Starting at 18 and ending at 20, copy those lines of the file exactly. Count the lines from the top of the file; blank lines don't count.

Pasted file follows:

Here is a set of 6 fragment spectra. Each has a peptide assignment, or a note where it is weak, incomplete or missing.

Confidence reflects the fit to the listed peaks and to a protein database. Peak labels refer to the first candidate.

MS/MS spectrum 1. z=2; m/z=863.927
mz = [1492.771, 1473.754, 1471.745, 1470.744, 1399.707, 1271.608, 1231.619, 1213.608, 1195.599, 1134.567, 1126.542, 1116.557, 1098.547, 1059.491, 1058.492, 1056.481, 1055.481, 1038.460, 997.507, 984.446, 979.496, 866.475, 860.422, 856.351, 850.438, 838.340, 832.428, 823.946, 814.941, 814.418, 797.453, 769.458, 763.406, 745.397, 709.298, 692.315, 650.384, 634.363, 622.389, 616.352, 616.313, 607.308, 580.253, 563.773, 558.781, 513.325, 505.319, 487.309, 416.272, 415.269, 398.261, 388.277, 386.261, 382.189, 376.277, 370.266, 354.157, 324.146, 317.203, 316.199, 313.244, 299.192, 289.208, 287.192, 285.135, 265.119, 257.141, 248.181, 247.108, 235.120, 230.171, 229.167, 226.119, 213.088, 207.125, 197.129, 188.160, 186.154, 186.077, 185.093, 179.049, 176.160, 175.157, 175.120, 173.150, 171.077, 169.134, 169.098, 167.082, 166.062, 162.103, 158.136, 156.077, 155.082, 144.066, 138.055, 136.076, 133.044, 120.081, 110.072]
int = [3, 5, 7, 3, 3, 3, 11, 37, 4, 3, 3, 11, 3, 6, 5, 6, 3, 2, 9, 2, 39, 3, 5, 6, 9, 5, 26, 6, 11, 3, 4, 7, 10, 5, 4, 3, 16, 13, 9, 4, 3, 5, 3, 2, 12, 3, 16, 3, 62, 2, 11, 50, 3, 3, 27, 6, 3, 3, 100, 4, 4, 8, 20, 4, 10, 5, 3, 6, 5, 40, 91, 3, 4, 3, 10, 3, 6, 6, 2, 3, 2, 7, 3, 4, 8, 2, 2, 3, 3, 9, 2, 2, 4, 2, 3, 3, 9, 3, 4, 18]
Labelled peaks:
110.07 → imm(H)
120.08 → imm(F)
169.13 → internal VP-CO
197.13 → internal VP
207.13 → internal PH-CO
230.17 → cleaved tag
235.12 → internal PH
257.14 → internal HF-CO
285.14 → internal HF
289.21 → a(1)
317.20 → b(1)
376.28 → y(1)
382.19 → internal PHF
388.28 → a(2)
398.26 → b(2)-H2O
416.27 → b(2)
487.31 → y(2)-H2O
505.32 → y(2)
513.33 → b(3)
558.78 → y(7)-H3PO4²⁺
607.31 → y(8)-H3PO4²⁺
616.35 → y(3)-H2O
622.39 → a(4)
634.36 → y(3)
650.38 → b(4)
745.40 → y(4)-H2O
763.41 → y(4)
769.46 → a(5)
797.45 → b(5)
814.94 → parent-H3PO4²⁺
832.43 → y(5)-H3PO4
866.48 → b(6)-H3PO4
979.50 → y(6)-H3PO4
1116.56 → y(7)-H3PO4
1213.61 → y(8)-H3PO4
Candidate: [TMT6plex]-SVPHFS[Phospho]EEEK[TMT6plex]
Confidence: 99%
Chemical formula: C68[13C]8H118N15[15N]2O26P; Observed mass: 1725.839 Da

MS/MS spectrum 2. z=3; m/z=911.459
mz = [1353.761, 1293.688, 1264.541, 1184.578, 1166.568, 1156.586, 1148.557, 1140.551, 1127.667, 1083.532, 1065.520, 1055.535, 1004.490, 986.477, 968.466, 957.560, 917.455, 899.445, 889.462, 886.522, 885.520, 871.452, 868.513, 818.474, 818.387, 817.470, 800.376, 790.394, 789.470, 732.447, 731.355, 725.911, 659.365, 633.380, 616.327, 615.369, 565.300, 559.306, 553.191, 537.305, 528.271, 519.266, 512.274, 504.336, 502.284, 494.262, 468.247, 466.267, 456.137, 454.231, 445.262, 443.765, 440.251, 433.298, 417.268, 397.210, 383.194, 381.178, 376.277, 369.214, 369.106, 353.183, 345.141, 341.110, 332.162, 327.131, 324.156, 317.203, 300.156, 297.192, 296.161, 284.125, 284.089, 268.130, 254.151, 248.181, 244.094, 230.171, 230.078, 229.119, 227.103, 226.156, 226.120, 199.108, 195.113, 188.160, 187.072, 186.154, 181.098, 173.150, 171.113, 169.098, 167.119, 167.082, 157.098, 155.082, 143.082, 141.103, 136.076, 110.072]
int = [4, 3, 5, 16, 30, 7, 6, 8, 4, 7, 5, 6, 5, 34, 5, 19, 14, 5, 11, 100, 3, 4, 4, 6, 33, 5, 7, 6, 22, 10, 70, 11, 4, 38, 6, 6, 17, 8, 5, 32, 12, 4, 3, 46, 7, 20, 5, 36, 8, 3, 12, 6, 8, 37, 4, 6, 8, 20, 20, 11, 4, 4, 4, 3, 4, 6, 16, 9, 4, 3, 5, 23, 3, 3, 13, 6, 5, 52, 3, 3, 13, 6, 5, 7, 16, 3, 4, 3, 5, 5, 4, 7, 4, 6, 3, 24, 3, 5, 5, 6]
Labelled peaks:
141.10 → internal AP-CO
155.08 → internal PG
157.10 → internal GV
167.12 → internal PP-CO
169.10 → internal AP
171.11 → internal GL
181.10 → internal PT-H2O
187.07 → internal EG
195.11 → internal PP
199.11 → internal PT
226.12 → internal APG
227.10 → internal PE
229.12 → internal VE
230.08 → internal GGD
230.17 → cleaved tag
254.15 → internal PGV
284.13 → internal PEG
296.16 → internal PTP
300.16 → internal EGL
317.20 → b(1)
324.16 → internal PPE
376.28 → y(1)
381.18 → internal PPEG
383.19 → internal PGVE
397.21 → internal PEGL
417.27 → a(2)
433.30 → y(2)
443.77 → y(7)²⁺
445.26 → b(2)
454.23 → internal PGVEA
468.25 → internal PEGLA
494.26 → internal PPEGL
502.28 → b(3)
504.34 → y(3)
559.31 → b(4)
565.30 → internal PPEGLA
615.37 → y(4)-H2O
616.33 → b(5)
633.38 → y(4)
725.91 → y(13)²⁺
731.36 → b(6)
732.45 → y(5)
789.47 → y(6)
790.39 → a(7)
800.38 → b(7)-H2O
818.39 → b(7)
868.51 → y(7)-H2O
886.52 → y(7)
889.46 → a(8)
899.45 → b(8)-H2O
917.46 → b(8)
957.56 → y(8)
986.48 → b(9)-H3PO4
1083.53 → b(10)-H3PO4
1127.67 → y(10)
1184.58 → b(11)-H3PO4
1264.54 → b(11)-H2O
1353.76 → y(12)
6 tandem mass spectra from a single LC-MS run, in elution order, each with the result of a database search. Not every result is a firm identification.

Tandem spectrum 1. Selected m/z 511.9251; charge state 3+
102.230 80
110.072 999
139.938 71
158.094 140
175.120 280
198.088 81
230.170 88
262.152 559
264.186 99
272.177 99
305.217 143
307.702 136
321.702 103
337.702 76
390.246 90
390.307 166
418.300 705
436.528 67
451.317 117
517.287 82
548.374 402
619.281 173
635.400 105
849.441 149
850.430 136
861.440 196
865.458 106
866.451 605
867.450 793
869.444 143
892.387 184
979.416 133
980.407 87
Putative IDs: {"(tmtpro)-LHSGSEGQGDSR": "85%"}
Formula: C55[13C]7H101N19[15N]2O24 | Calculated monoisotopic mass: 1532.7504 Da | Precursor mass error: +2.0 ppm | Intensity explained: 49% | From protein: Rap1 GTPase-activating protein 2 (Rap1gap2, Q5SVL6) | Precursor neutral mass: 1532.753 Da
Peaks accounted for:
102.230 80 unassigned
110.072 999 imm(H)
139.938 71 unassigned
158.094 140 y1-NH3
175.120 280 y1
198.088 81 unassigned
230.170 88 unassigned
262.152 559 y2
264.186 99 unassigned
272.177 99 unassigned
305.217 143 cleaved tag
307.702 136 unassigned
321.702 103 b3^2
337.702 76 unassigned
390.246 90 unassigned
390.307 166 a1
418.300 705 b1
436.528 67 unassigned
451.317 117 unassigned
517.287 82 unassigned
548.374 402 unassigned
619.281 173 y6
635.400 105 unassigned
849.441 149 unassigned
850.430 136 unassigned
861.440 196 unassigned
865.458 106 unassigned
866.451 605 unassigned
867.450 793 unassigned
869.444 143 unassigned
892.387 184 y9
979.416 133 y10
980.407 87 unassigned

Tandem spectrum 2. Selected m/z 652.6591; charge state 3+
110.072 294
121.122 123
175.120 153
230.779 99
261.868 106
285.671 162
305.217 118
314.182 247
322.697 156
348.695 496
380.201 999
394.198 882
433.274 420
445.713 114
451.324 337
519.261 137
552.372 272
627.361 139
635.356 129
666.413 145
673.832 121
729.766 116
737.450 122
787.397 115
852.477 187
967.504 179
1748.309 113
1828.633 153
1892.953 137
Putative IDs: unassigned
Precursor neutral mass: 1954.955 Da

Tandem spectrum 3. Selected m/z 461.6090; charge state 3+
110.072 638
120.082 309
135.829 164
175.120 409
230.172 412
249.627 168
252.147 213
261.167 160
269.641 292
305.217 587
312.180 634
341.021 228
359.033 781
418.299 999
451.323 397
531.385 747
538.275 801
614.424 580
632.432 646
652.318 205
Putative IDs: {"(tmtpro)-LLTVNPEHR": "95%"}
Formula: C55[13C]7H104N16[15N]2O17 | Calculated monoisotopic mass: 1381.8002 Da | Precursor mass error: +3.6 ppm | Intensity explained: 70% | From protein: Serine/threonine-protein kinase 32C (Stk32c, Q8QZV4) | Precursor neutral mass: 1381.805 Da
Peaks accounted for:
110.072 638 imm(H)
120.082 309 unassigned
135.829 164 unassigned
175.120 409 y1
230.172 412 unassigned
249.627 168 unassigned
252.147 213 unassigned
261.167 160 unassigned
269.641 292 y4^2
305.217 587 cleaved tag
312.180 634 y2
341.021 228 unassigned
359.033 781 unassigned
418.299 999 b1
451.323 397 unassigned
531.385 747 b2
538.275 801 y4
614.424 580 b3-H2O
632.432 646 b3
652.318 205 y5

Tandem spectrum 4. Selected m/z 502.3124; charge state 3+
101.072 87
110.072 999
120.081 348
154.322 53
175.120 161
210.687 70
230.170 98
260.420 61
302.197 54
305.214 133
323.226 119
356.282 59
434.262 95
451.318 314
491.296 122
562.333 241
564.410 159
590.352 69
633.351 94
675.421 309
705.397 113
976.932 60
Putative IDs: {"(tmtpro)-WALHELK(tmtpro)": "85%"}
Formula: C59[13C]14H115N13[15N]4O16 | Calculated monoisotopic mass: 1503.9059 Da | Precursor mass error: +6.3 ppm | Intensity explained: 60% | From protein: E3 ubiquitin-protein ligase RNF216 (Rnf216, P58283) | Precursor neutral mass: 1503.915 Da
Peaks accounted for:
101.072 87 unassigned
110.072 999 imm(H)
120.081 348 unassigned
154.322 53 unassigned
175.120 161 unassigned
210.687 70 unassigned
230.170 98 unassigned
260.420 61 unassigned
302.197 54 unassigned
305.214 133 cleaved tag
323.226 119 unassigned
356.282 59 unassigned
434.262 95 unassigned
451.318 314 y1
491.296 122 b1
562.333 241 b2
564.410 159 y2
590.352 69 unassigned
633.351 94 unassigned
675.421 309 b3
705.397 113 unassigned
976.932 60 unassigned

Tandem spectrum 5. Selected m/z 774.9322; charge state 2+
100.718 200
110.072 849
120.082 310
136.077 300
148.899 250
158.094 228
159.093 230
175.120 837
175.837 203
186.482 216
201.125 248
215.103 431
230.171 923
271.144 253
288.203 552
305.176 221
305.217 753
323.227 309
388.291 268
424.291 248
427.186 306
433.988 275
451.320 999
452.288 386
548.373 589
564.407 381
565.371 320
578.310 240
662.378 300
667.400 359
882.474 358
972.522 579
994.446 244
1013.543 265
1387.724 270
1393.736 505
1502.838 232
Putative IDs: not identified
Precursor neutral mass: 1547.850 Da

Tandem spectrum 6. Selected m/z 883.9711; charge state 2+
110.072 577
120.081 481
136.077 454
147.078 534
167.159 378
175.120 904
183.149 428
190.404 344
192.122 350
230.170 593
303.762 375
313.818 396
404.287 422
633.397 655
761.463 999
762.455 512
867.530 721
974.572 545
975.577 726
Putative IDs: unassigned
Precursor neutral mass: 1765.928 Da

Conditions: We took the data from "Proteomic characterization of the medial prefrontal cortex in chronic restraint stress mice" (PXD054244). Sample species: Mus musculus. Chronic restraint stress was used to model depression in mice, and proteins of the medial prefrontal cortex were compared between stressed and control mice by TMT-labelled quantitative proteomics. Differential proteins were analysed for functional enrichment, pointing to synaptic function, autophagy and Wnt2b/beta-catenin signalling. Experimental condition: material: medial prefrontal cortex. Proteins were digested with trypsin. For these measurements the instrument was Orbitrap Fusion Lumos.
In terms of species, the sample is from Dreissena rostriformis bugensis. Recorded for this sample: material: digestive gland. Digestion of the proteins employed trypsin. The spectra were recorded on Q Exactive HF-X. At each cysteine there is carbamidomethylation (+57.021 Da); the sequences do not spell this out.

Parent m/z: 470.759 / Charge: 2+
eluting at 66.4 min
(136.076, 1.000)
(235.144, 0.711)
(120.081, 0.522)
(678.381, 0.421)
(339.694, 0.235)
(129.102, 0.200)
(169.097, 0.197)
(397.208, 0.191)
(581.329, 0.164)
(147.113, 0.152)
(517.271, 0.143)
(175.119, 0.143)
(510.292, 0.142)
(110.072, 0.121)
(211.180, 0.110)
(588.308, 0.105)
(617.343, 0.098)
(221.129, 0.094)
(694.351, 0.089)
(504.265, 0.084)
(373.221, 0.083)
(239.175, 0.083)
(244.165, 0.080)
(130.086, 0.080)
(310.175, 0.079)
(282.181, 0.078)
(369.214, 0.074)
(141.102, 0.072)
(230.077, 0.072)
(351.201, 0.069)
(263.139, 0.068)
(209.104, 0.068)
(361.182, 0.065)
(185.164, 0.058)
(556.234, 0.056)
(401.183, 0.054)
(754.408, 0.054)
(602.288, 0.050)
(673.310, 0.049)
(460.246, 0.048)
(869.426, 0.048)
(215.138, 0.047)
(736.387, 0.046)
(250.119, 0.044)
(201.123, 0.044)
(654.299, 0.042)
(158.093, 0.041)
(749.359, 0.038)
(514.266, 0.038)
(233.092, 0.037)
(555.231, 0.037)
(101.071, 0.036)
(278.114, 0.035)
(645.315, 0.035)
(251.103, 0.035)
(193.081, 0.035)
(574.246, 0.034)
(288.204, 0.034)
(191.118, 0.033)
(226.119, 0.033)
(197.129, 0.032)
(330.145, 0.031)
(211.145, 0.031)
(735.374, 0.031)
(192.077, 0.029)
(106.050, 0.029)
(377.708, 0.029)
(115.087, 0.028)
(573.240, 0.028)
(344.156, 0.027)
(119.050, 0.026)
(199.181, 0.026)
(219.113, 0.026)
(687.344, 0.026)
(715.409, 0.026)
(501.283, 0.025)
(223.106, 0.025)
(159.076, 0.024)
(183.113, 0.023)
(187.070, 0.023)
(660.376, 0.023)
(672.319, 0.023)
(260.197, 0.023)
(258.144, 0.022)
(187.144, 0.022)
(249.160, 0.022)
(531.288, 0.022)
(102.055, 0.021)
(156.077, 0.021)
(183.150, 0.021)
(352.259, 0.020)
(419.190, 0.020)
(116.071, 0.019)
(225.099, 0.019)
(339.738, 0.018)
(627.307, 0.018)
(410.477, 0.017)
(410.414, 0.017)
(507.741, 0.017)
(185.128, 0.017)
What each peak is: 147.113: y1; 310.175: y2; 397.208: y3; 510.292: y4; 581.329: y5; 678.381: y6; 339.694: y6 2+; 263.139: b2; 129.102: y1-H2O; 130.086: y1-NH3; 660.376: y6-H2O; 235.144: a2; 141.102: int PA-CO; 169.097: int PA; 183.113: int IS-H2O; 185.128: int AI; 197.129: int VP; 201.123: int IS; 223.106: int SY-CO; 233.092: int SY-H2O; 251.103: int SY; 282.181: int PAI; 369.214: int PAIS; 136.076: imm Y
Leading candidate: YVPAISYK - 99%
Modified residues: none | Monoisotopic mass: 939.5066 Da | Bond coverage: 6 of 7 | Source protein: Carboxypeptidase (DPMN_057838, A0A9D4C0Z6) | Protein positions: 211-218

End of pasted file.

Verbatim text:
376.28 → y(1)
382.19 → internal PHF
388.28 → a(2)